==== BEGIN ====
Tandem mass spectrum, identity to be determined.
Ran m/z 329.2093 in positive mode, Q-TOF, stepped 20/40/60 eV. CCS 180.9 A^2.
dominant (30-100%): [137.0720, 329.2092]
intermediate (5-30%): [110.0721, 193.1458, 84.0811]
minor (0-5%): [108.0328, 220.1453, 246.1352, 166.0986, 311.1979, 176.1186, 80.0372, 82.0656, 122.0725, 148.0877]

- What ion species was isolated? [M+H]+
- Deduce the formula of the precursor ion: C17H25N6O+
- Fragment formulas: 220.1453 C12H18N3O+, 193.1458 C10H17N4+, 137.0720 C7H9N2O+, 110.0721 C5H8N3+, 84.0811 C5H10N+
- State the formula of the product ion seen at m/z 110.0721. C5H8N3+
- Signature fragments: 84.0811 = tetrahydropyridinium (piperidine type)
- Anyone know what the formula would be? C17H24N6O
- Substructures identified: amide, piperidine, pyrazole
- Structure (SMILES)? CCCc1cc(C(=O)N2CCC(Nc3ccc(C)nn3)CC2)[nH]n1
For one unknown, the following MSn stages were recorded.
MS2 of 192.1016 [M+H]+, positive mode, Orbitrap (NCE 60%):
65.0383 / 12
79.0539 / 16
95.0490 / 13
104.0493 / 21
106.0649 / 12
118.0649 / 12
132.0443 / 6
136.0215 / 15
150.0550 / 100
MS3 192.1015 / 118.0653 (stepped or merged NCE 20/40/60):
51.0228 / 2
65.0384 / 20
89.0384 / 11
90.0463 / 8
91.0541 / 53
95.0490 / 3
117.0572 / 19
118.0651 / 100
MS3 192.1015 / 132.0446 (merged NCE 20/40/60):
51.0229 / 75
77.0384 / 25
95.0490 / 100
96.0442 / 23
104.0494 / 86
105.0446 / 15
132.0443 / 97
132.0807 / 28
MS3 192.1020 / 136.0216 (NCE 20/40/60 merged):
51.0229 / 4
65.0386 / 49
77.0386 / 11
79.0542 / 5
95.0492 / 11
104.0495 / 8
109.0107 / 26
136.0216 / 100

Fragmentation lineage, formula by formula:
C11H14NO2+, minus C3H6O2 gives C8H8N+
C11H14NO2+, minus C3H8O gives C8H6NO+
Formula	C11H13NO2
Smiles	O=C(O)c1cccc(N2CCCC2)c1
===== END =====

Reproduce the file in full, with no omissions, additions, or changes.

Tandem mass spectrum, identity to be determined.
Ran m/z 329.2093 in positive mode, Q-TOF, stepped 20/40/60 eV. CCS 180.9 A^2.
dominant (30-100%): [137.0720, 329.2092]
intermediate (5-30%): [110.0721, 193.1458, 84.0811]
minor (0-5%): [108.0328, 220.1453, 246.1352, 166.0986, 311.1979, 176.1186, 80.0372, 82.0656, 122.0725, 148.0877]

- What ion species was isolated? [M+H]+
- Deduce the formula of the precursor ion: C17H25N6O+
- Fragment formulas: 220.1453 C12H18N3O+, 193.1458 C10H17N4+, 137.0720 C7H9N2O+, 110.0721 C5H8N3+, 84.0811 C5H10N+
- State the formula of the product ion seen at m/z 110.0721. C5H8N3+
- Signature fragments: 84.0811 = tetrahydropyridinium (piperidine type)
- Anyone know what the formula would be? C17H24N6O
- Substructures identified: amide, piperidine, pyrazole
- Structure (SMILES)? CCCc1cc(C(=O)N2CCC(Nc3ccc(C)nn3)CC2)[nH]n1
For one unknown, the following MSn stages were recorded.
MS2 of 192.1016 [M+H]+, positive mode, Orbitrap (NCE 60%):
65.0383 / 12
79.0539 / 16
95.0490 / 13
104.0493 / 21
106.0649 / 12
118.0649 / 12
132.0443 / 6
136.0215 / 15
150.0550 / 100
MS3 192.1015 / 118.0653 (stepped or merged NCE 20/40/60):
51.0228 / 2
65.0384 / 20
89.0384 / 11
90.0463 / 8
91.0541 / 53
95.0490 / 3
117.0572 / 19
118.0651 / 100
MS3 192.1015 / 132.0446 (merged NCE 20/40/60):
51.0229 / 75
77.0384 / 25
95.0490 / 100
96.0442 / 23
104.0494 / 86
105.0446 / 15
132.0443 / 97
132.0807 / 28
MS3 192.1020 / 136.0216 (NCE 20/40/60 merged):
51.0229 / 4
65.0386 / 49
77.0386 / 11
79.0542 / 5
95.0492 / 11
104.0495 / 8
109.0107 / 26
136.0216 / 100

Fragmentation lineage, formula by formula:
C11H14NO2+, minus C3H6O2 gives C8H8N+
C11H14NO2+, minus C3H8O gives C8H6NO+
Formula	C11H13NO2
Smiles	O=C(O)c1cccc(N2CCCC2)c1